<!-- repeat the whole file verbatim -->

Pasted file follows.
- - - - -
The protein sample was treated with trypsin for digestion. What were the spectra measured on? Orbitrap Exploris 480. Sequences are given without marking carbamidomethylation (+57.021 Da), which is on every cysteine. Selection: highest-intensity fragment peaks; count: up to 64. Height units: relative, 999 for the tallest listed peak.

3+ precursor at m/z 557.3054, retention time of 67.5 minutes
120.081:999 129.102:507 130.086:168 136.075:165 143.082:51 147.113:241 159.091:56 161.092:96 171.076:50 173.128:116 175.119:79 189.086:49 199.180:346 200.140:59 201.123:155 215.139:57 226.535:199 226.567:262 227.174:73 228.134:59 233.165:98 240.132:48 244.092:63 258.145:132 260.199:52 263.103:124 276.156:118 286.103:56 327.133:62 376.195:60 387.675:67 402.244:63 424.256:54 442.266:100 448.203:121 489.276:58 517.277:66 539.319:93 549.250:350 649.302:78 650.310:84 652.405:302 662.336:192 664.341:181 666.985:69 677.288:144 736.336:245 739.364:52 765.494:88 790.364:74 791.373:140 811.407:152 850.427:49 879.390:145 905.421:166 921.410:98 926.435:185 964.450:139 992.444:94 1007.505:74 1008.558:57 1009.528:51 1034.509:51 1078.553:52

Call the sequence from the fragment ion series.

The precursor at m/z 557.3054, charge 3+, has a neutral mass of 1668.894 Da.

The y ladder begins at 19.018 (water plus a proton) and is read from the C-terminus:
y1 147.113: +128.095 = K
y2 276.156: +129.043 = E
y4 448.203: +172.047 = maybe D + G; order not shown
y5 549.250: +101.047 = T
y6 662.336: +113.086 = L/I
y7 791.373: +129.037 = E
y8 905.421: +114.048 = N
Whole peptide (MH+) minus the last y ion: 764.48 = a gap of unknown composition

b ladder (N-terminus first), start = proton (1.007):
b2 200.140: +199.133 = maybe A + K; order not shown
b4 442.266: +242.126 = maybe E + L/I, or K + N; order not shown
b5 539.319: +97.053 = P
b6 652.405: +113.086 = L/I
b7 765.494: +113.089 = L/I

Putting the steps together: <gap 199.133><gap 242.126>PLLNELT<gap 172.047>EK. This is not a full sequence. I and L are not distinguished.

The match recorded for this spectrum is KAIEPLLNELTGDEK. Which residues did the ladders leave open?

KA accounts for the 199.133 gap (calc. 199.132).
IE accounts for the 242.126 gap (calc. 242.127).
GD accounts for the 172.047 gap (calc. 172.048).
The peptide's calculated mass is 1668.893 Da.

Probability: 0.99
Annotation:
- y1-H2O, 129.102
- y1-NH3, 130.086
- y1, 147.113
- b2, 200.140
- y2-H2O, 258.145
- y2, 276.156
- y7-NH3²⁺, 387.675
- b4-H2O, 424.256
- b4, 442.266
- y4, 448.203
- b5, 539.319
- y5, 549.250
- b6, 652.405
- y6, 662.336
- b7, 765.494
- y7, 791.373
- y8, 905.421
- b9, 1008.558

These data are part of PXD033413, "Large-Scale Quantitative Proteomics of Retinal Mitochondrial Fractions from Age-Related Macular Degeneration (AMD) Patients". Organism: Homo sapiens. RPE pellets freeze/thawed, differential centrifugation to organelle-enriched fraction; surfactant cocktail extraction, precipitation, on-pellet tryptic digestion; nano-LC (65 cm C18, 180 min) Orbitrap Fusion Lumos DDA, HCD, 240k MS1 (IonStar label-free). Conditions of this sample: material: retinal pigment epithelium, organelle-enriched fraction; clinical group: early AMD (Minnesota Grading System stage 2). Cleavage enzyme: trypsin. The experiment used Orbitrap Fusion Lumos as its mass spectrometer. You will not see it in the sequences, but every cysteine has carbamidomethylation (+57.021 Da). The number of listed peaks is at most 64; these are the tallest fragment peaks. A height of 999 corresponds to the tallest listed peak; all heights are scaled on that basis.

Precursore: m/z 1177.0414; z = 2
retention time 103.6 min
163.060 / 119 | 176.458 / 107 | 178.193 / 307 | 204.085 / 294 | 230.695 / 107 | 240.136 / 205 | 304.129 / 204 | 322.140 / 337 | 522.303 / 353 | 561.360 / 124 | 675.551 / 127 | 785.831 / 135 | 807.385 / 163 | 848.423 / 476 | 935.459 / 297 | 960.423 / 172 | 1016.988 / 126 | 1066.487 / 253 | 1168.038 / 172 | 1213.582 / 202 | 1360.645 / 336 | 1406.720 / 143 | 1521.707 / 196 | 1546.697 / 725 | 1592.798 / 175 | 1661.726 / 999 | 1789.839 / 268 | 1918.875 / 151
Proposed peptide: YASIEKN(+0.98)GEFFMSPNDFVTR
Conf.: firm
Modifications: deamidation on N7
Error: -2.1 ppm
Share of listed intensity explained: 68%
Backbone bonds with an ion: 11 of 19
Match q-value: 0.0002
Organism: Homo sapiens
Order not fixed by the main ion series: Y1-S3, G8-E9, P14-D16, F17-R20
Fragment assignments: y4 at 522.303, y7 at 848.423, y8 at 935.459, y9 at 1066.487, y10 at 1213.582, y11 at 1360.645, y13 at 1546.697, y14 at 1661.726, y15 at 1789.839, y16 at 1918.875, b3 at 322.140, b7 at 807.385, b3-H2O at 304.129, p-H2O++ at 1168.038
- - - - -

The protein sample was treated with trypsin for digestion. What were the spectra measured on? Orbitrap Exploris 480. Sequences are given without marking carbamidomethylation (+57.021 Da), which is on every cysteine. Selection: highest-intensity fragment peaks; count: up to 64. Height units: relative, 999 for the tallest listed peak.

3+ precursor at m/z 557.3054, retention time of 67.5 minutes
120.081:999 129.102:507 130.086:168 136.075:165 143.082:51 147.113:241 159.091:56 161.092:96 171.076:50 173.128:116 175.119:79 189.086:49 199.180:346 200.140:59 201.123:155 215.139:57 226.535:199 226.567:262 227.174:73 228.134:59 233.165:98 240.132:48 244.092:63 258.145:132 260.199:52 263.103:124 276.156:118 286.103:56 327.133:62 376.195:60 387.675:67 402.244:63 424.256:54 442.266:100 448.203:121 489.276:58 517.277:66 539.319:93 549.250:350 649.302:78 650.310:84 652.405:302 662.336:192 664.341:181 666.985:69 677.288:144 736.336:245 739.364:52 765.494:88 790.364:74 791.373:140 811.407:152 850.427:49 879.390:145 905.421:166 921.410:98 926.435:185 964.450:139 992.444:94 1007.505:74 1008.558:57 1009.528:51 1034.509:51 1078.553:52

Call the sequence from the fragment ion series.

The precursor at m/z 557.3054, charge 3+, has a neutral mass of 1668.894 Da.

The y ladder begins at 19.018 (water plus a proton) and is read from the C-terminus:
y1 147.113: +128.095 = K
y2 276.156: +129.043 = E
y4 448.203: +172.047 = maybe D + G; order not shown
y5 549.250: +101.047 = T
y6 662.336: +113.086 = L/I
y7 791.373: +129.037 = E
y8 905.421: +114.048 = N
Whole peptide (MH+) minus the last y ion: 764.48 = a gap of unknown composition

b ladder (N-terminus first), start = proton (1.007):
b2 200.140: +199.133 = maybe A + K; order not shown
b4 442.266: +242.126 = maybe E + L/I, or K + N; order not shown
b5 539.319: +97.053 = P
b6 652.405: +113.086 = L/I
b7 765.494: +113.089 = L/I

Putting the steps together: <gap 199.133><gap 242.126>PLLNELT<gap 172.047>EK. This is not a full sequence. I and L are not distinguished.

The match recorded for this spectrum is KAIEPLLNELTGDEK. Which residues did the ladders leave open?

KA accounts for the 199.133 gap (calc. 199.132).
IE accounts for the 242.126 gap (calc. 242.127).
GD accounts for the 172.047 gap (calc. 172.048).
The peptide's calculated mass is 1668.893 Da.

Probability: 0.99
Annotation:
- y1-H2O, 129.102
- y1-NH3, 130.086
- y1, 147.113
- b2, 200.140
- y2-H2O, 258.145
- y2, 276.156
- y7-NH3²⁺, 387.675
- b4-H2O, 424.256
- b4, 442.266
- y4, 448.203
- b5, 539.319
- y5, 549.250
- b6, 652.405
- y6, 662.336
- b7, 765.494
- y7, 791.373
- y8, 905.421
- b9, 1008.558

These data are part of PXD033413, "Large-Scale Quantitative Proteomics of Retinal Mitochondrial Fractions from Age-Related Macular Degeneration (AMD) Patients". Organism: Homo sapiens. RPE pellets freeze/thawed, differential centrifugation to organelle-enriched fraction; surfactant cocktail extraction, precipitation, on-pellet tryptic digestion; nano-LC (65 cm C18, 180 min) Orbitrap Fusion Lumos DDA, HCD, 240k MS1 (IonStar label-free). Conditions of this sample: material: retinal pigment epithelium, organelle-enriched fraction; clinical group: early AMD (Minnesota Grading System stage 2). Cleavage enzyme: trypsin. The experiment used Orbitrap Fusion Lumos as its mass spectrometer. You will not see it in the sequences, but every cysteine has carbamidomethylation (+57.021 Da). The number of listed peaks is at most 64; these are the tallest fragment peaks. A height of 999 corresponds to the tallest listed peak; all heights are scaled on that basis.

Precursore: m/z 1177.0414; z = 2
retention time 103.6 min
163.060 / 119 | 176.458 / 107 | 178.193 / 307 | 204.085 / 294 | 230.695 / 107 | 240.136 / 205 | 304.129 / 204 | 322.140 / 337 | 522.303 / 353 | 561.360 / 124 | 675.551 / 127 | 785.831 / 135 | 807.385 / 163 | 848.423 / 476 | 935.459 / 297 | 960.423 / 172 | 1016.988 / 126 | 1066.487 / 253 | 1168.038 / 172 | 1213.582 / 202 | 1360.645 / 336 | 1406.720 / 143 | 1521.707 / 196 | 1546.697 / 725 | 1592.798 / 175 | 1661.726 / 999 | 1789.839 / 268 | 1918.875 / 151
Proposed peptide: YASIEKN(+0.98)GEFFMSPNDFVTR
Conf.: firm
Modifications: deamidation on N7
Error: -2.1 ppm
Share of listed intensity explained: 68%
Backbone bonds with an ion: 11 of 19
Match q-value: 0.0002
Organism: Homo sapiens
Order not fixed by the main ion series: Y1-S3, G8-E9, P14-D16, F17-R20
Fragment assignments: y4 at 522.303, y7 at 848.423, y8 at 935.459, y9 at 1066.487, y10 at 1213.582, y11 at 1360.645, y13 at 1546.697, y14 at 1661.726, y15 at 1789.839, y16 at 1918.875, b3 at 322.140, b7 at 807.385, b3-H2O at 304.129, p-H2O++ at 1168.038